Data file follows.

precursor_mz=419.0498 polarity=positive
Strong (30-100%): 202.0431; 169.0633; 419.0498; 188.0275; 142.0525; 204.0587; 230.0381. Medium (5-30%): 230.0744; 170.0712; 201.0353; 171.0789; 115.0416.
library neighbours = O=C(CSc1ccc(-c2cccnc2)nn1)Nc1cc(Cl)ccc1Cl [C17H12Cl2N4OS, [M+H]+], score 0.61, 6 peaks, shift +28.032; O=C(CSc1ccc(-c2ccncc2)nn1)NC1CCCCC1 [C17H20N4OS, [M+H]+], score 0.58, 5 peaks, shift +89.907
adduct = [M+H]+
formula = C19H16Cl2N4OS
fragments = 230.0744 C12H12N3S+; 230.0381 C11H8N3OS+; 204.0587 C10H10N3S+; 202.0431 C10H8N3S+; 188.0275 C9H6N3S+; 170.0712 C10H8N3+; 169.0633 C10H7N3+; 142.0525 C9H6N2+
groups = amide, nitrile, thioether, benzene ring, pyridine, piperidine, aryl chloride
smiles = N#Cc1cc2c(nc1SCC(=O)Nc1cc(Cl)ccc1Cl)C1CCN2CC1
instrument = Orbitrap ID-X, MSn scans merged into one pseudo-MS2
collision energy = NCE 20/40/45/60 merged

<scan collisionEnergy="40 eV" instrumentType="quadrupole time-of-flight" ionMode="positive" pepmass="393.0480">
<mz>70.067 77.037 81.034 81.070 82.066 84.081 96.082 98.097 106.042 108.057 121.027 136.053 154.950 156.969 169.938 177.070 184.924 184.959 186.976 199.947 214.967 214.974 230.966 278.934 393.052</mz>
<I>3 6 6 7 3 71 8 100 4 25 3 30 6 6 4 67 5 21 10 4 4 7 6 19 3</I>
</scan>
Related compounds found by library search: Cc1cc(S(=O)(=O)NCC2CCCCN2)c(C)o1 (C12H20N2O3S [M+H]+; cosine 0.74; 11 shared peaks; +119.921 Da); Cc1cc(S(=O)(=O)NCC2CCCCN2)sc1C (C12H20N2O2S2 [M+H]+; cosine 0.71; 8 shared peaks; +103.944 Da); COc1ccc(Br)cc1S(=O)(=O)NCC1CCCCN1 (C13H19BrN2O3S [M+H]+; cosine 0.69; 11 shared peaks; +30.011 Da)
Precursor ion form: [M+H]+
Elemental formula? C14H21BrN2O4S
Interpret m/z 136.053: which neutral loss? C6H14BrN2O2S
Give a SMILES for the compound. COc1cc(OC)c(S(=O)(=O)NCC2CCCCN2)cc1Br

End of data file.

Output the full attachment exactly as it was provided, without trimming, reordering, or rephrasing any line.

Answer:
precursor_mz=419.0498 polarity=positive
Strong (30-100%): 202.0431; 169.0633; 419.0498; 188.0275; 142.0525; 204.0587; 230.0381. Medium (5-30%): 230.0744; 170.0712; 201.0353; 171.0789; 115.0416.
library neighbours = O=C(CSc1ccc(-c2cccnc2)nn1)Nc1cc(Cl)ccc1Cl [C17H12Cl2N4OS, [M+H]+], score 0.61, 6 peaks, shift +28.032; O=C(CSc1ccc(-c2ccncc2)nn1)NC1CCCCC1 [C17H20N4OS, [M+H]+], score 0.58, 5 peaks, shift +89.907
adduct = [M+H]+
formula = C19H16Cl2N4OS
fragments = 230.0744 C12H12N3S+; 230.0381 C11H8N3OS+; 204.0587 C10H10N3S+; 202.0431 C10H8N3S+; 188.0275 C9H6N3S+; 170.0712 C10H8N3+; 169.0633 C10H7N3+; 142.0525 C9H6N2+
groups = amide, nitrile, thioether, benzene ring, pyridine, piperidine, aryl chloride
smiles = N#Cc1cc2c(nc1SCC(=O)Nc1cc(Cl)ccc1Cl)C1CCN2CC1
instrument = Orbitrap ID-X, MSn scans merged into one pseudo-MS2
collision energy = NCE 20/40/45/60 merged

<scan collisionEnergy="40 eV" instrumentType="quadrupole time-of-flight" ionMode="positive" pepmass="393.0480">
<mz>70.067 77.037 81.034 81.070 82.066 84.081 96.082 98.097 106.042 108.057 121.027 136.053 154.950 156.969 169.938 177.070 184.924 184.959 186.976 199.947 214.967 214.974 230.966 278.934 393.052</mz>
<I>3 6 6 7 3 71 8 100 4 25 3 30 6 6 4 67 5 21 10 4 4 7 6 19 3</I>
</scan>
Related compounds found by library search: Cc1cc(S(=O)(=O)NCC2CCCCN2)c(C)o1 (C12H20N2O3S [M+H]+; cosine 0.74; 11 shared peaks; +119.921 Da); Cc1cc(S(=O)(=O)NCC2CCCCN2)sc1C (C12H20N2O2S2 [M+H]+; cosine 0.71; 8 shared peaks; +103.944 Da); COc1ccc(Br)cc1S(=O)(=O)NCC1CCCCN1 (C13H19BrN2O3S [M+H]+; cosine 0.69; 11 shared peaks; +30.011 Da)
Precursor ion form: [M+H]+
Elemental formula? C14H21BrN2O4S
Interpret m/z 136.053: which neutral loss? C6H14BrN2O2S
Give a SMILES for the compound. COc1cc(OC)c(S(=O)(=O)NCC2CCCCN2)cc1Br